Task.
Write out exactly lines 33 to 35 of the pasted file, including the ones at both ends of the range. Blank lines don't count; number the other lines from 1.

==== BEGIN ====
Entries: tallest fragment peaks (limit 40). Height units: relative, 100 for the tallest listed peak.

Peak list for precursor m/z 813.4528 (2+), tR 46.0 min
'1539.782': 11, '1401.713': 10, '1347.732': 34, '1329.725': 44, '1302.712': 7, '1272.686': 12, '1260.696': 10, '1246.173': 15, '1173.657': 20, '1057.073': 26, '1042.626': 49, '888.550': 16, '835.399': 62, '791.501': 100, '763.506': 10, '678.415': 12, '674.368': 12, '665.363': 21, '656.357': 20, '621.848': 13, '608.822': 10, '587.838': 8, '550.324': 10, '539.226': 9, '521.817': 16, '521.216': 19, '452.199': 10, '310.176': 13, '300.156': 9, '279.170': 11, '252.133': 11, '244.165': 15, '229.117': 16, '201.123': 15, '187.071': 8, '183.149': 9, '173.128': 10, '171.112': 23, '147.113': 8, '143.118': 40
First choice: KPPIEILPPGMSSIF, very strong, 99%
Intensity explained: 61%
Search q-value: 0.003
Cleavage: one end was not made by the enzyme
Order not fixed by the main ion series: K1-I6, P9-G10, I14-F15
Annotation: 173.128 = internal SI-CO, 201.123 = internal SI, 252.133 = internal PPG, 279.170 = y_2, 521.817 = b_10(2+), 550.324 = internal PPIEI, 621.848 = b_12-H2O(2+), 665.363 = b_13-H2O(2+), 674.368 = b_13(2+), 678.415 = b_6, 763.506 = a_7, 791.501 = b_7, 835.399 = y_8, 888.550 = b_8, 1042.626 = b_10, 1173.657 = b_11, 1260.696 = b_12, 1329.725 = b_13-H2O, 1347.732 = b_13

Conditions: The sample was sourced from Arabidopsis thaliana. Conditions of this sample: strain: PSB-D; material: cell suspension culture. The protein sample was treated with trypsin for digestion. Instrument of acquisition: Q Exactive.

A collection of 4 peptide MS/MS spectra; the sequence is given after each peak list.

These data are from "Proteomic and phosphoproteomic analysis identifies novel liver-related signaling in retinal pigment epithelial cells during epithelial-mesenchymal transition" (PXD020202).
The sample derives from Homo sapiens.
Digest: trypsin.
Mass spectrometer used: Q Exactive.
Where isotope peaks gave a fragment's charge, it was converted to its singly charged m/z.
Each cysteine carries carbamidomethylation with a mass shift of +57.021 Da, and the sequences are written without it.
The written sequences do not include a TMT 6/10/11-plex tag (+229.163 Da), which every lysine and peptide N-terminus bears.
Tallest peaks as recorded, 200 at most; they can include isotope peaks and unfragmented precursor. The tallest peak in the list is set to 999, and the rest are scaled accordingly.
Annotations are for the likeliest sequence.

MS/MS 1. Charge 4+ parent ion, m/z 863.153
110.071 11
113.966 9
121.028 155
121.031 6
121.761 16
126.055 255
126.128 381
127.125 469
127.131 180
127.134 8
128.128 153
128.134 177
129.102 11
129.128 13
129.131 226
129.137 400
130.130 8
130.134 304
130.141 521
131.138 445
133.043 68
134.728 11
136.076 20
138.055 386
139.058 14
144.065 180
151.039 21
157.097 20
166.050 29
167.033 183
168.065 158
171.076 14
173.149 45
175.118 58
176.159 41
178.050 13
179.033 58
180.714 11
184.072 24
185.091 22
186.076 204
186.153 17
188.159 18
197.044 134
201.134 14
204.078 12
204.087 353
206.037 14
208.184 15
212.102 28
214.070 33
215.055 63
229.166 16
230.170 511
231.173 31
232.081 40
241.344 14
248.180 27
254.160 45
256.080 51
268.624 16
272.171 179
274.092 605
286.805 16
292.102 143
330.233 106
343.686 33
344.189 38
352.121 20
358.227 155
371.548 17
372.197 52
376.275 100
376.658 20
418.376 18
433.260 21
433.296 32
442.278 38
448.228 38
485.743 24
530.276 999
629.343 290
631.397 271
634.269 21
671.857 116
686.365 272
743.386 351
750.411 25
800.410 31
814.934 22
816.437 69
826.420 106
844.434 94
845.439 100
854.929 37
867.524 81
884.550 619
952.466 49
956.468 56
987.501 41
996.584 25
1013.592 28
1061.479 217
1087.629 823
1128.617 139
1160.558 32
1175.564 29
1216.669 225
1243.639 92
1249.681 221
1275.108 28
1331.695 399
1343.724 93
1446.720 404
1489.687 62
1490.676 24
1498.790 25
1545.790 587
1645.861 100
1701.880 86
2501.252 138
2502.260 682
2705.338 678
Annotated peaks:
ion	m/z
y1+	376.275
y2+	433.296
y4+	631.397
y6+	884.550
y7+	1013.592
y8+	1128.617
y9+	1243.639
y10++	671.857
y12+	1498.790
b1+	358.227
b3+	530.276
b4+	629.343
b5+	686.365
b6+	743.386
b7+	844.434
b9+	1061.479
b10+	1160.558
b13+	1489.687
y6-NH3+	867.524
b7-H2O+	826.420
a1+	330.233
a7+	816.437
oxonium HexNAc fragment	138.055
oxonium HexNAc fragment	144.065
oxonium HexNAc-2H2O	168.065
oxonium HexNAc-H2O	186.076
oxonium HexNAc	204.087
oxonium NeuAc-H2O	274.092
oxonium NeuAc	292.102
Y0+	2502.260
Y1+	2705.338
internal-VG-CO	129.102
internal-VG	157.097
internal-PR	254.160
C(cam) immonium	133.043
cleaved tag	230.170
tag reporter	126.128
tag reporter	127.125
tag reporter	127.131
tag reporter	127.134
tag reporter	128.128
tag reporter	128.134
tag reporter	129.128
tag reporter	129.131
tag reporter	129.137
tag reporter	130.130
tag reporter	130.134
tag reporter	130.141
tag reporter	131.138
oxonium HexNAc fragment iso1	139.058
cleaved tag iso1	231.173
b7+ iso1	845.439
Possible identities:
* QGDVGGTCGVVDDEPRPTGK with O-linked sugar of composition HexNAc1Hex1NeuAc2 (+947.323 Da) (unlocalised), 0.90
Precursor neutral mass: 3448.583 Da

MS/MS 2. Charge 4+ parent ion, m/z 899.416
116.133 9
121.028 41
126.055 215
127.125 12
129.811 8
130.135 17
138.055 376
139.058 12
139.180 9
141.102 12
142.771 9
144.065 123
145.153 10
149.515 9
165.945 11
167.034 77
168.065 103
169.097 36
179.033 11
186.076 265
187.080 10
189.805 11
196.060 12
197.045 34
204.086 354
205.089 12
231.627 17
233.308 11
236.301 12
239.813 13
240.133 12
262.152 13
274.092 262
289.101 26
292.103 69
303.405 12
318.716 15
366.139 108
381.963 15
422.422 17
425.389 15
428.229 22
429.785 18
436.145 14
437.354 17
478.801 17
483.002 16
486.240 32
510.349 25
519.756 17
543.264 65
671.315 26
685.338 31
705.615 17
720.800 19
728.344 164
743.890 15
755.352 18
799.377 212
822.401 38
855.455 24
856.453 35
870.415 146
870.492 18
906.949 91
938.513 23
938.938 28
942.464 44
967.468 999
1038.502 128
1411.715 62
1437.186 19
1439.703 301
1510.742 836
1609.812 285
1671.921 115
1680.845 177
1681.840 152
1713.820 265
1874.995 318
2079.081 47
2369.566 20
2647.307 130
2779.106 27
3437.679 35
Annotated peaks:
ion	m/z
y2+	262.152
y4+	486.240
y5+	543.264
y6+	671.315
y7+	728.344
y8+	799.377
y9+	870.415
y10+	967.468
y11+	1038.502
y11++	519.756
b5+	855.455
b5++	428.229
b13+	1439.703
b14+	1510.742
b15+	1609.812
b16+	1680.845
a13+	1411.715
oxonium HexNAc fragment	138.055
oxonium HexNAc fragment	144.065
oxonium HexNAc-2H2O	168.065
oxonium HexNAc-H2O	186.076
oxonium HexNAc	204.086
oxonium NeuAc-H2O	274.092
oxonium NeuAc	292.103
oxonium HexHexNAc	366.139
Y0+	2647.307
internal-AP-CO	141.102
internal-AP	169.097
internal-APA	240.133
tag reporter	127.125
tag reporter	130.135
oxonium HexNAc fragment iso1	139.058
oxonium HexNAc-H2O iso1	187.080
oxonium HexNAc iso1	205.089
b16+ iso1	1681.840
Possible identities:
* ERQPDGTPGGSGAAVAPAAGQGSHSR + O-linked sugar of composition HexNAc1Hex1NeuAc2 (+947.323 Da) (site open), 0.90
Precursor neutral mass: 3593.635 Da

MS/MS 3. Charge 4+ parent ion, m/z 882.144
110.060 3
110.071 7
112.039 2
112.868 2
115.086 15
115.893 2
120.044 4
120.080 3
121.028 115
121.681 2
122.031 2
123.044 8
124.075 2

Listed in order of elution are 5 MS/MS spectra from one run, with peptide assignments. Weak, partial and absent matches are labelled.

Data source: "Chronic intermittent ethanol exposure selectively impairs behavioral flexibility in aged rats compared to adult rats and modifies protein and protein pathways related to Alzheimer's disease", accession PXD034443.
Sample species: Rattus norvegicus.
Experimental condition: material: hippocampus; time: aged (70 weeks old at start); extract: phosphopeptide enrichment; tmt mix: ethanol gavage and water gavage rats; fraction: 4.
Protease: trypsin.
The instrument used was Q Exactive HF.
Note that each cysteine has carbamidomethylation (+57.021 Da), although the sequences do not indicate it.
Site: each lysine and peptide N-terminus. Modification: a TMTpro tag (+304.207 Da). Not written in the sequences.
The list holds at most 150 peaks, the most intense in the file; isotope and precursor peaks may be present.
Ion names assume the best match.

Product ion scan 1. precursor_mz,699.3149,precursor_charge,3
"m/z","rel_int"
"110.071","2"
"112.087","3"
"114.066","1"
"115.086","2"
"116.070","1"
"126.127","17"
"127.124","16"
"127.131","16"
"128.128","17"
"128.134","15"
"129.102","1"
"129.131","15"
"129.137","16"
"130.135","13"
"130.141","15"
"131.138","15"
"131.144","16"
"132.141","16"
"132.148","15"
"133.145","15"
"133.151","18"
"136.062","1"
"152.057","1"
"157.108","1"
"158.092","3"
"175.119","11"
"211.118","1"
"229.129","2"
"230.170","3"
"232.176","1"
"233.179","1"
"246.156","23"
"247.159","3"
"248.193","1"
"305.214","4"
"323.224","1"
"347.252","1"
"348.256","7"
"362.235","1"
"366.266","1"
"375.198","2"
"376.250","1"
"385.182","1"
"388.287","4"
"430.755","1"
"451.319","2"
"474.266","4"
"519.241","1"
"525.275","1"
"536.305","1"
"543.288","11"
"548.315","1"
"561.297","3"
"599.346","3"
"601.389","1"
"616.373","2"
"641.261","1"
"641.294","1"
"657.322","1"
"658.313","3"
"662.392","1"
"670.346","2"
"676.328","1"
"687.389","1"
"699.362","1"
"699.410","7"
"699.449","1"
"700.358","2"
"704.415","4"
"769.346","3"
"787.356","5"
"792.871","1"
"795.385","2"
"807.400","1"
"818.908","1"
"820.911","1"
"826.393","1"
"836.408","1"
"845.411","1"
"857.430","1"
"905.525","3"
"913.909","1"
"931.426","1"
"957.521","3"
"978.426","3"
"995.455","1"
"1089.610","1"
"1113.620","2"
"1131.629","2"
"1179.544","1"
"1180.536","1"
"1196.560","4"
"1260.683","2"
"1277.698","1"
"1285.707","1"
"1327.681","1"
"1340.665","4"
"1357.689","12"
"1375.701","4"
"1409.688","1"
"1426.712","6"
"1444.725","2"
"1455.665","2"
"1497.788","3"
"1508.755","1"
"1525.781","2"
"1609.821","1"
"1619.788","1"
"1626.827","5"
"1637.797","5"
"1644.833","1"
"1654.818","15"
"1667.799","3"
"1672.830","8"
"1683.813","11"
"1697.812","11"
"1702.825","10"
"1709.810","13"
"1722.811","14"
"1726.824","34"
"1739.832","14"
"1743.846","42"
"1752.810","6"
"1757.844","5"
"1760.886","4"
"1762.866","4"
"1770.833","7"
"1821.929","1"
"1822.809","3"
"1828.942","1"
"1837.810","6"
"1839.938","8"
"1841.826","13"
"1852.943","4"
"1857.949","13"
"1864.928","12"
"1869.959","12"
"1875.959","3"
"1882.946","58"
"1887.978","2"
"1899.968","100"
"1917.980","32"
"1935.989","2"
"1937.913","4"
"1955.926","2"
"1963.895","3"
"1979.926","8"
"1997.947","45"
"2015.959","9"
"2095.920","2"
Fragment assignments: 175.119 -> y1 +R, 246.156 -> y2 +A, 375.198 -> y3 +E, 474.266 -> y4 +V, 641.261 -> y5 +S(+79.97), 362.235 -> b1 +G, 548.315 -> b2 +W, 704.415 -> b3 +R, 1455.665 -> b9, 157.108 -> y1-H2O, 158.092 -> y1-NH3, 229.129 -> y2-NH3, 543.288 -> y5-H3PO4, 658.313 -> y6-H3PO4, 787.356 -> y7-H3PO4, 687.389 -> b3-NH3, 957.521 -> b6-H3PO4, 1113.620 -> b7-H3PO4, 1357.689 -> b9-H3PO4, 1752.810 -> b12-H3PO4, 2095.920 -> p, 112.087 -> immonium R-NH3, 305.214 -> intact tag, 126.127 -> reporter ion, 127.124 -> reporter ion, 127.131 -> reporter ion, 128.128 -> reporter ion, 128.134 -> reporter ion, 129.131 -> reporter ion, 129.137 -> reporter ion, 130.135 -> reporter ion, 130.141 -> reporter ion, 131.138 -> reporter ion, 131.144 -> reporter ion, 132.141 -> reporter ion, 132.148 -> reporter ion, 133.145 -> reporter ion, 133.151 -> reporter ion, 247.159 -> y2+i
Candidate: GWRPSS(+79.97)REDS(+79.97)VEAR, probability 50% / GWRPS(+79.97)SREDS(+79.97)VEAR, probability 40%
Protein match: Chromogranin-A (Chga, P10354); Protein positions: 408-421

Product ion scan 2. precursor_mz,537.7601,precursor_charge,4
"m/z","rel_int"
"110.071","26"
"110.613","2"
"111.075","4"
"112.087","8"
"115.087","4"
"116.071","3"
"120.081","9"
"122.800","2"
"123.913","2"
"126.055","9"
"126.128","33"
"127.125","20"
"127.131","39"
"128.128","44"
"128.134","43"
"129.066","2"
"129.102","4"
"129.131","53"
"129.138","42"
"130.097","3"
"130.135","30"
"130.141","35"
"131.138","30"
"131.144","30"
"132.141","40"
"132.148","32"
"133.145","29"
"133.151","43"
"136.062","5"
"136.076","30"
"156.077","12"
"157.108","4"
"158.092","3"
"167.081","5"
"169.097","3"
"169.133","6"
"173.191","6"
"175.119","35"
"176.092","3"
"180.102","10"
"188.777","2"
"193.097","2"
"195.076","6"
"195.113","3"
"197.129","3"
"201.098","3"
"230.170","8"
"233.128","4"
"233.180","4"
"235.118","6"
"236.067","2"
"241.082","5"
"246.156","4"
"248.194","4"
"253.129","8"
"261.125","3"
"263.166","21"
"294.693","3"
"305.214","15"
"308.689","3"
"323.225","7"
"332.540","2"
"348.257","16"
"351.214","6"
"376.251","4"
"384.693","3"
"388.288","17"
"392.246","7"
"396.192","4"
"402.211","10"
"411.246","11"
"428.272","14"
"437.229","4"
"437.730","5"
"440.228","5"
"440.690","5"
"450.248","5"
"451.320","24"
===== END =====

128.134 177
129.102 11
129.128 13